Use of Animal Tranquilizer Guns in Humans

David Asks:

In my new work in progress I have a woman shot with a tranquilizer gun. She is a former head ER nurse and is on the road. She has a well stocked medical kit. What would she have that could be injected to counteract the tranquilizer? Is there a particular tranquilizer they would use on her? They want her alive.

Jordyn Says:

Thanks so much for sending me your question.

This is an interesting question that you ask. The first part that should be answered is what kinds of drugs are generally used in animal tranquilizer guns. I was fairly surprised to see some of the same drugs we use in humans like opiates (Morphine and Fentanyl.) Interestingly, it looks from this article that the opioid compound used is called M99 which is 10,000 times more potent than morphine and one drop is lethal to humans. It is reversible with a drug called Narcan or naloxone.

A second class of drugs that is used in humans also used in animal tranquilizer guns are the benzodiazepines. For humans these would be drugs like valium, ativan and versed. There is a reversal agent for this class of drugs as well. We call it flumazenil.

Two other drugs were listed in the article. Another drug that we use in humans was a substance that is related to ketamine but does not have a reversal agent. The last, azaperone, which is not familiar to me as a drug used in humans and is also not reversible.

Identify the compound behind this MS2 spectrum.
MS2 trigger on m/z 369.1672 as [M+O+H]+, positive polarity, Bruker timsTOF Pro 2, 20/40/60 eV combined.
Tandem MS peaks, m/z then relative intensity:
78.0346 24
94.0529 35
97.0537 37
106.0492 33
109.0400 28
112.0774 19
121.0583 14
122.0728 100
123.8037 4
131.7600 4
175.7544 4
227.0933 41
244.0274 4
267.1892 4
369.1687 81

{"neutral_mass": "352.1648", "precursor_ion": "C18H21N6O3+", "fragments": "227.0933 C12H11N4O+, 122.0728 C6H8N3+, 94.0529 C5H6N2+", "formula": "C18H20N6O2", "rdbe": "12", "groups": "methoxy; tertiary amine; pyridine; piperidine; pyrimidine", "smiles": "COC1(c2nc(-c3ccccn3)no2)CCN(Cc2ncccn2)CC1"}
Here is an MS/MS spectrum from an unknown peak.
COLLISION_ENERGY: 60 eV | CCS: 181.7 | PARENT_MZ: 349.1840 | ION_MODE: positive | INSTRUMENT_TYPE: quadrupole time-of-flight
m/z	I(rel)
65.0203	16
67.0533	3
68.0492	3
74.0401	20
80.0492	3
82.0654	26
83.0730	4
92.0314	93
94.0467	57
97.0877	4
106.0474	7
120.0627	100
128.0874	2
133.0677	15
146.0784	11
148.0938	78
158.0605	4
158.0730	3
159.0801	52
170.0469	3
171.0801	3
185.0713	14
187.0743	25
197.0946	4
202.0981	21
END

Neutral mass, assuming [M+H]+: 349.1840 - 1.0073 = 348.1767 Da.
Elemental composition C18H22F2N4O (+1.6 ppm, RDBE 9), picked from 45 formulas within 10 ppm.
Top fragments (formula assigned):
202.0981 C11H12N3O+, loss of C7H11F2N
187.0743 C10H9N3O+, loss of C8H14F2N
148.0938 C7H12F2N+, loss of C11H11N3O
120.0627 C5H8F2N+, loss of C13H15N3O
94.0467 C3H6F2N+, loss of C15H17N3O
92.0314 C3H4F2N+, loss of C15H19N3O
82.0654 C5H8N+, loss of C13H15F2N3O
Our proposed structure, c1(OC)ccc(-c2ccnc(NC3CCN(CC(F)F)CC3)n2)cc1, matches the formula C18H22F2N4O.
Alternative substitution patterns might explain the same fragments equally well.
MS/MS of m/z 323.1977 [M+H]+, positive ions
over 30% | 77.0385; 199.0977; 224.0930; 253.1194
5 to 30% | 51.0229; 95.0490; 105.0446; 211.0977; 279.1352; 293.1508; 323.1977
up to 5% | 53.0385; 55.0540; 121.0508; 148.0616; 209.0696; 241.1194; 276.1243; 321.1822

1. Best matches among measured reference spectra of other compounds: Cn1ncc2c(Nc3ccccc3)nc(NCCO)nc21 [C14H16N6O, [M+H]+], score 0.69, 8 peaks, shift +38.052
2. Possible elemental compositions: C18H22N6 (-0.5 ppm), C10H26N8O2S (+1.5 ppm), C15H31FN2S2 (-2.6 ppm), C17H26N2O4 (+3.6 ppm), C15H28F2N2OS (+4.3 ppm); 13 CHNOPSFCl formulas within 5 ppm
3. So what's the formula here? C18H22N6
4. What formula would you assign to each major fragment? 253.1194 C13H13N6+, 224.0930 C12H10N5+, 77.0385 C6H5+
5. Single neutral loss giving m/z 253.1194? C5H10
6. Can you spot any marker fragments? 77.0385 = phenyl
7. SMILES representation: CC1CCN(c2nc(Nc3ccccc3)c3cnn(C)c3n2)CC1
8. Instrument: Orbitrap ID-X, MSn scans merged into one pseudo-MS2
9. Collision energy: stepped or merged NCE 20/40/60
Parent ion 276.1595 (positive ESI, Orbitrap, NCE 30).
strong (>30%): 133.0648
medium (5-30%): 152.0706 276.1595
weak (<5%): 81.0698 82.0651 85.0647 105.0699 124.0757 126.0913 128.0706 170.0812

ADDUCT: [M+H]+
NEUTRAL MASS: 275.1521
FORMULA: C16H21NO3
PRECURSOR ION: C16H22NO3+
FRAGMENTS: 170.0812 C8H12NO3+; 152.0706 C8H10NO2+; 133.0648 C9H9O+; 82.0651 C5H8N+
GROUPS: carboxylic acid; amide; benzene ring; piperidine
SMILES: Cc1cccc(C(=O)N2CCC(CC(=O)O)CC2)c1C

If your ER nurse had a well stocked medical kit then she would have the drug naloxone on hand to reverse an opiate drug if that was used in the tranquilizer dart. What’s both interesting and sad about naloxone is that it is becoming readily available to the public because of the drug problem in the USA. So, even if your ER nurse didn’t have a well stocked medical kit she could probably find some as long as the dart didn’t immediately kill the victim. Opiates cause death by inhibiting your respiratory drive. You simply stop breathing. There are certainly other effects but this is the primary one.

The other drug, flumazenil, that reverses benzodiazepines isn’t as readily available so that might not be a great choice for your story.

It’s also important to note that from the article, just as in humans, a combination of drugs might be used. So, naloxone might reverse the opiate but not whatever else is in the syringe. Also, animal darts are likely loaded with more medication that would be more likely to produce toxic and dangerous effects to a human than say a bear.

I hope this answers your question and good luck with your novel!

Author Question: Hallucinogenic Drugs

Kristin Asks:

I am an aspiring young writer who is currently working on a futuristic dystopian novel set during a second Holocaust. The villain is conducting massive Dr. Mengele-like experiments on thousands of people. My question is, is there a known prescription drug that you’ve run across that, once injected into the human bloodstream, could cause disturbing auditory and visual hallucinations and/or nightmares?

Jordyn Says:

Put simply, a hallucination is something a person experiences that others do not see and hear. They can be auditory (hearing) or visual.

Some hallucinations direct a person to do bad things– to hurt or kill themselves and/or others.

There are many drugs that can cause hallucinations. I’m going to link you to a couple of lists.


Kristin is a Christian high school girl in the Midwestern United States and an aspiring writer. She has written numerous poems and short stories, and several half-completed novels. She is currently working on a novel she hopes to complete in the spring, a futuristic dystopian entitled Asylum, written from the perspective of a victim of a second Holocaust who is being held prisoner in a mental hospital in London. Kristin lives at home with her parents, younger siblings, and her mutt dog, Shadow. She spends most of her free time writing or studying Spanish and Mandarin.